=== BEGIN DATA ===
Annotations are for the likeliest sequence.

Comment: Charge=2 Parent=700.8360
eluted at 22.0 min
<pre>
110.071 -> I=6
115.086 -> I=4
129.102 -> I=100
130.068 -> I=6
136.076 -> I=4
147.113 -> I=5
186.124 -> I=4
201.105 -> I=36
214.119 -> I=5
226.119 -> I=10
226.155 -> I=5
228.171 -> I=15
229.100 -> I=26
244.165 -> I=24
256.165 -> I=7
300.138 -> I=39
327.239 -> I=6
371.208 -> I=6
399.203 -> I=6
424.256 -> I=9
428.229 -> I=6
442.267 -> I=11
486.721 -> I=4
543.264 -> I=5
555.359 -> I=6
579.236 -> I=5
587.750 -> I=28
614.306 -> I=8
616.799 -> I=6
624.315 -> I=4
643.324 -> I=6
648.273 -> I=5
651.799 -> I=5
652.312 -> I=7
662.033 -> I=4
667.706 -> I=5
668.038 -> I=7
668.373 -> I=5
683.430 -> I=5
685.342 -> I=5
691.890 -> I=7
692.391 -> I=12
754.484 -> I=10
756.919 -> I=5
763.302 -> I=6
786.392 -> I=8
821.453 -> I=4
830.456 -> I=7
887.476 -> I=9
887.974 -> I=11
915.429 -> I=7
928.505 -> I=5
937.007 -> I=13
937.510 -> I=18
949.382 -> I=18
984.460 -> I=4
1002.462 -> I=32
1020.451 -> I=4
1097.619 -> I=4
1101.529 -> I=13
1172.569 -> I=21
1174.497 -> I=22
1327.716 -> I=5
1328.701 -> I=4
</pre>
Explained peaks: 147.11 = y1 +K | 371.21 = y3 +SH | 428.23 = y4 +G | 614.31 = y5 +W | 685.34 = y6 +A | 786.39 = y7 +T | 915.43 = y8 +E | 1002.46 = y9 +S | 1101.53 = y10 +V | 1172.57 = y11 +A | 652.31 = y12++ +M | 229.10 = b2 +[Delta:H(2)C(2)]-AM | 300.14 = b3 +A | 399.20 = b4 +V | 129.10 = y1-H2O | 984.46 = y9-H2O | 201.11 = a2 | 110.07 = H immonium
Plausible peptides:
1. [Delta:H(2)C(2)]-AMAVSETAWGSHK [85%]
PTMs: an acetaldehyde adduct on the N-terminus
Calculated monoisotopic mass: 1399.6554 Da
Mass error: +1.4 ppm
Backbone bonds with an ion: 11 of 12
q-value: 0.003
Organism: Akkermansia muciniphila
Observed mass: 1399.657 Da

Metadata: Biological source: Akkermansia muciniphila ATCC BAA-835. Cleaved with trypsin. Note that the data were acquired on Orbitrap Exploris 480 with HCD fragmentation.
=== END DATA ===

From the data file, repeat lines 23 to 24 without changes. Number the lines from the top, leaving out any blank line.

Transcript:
399.203 -> I=6
424.256 -> I=9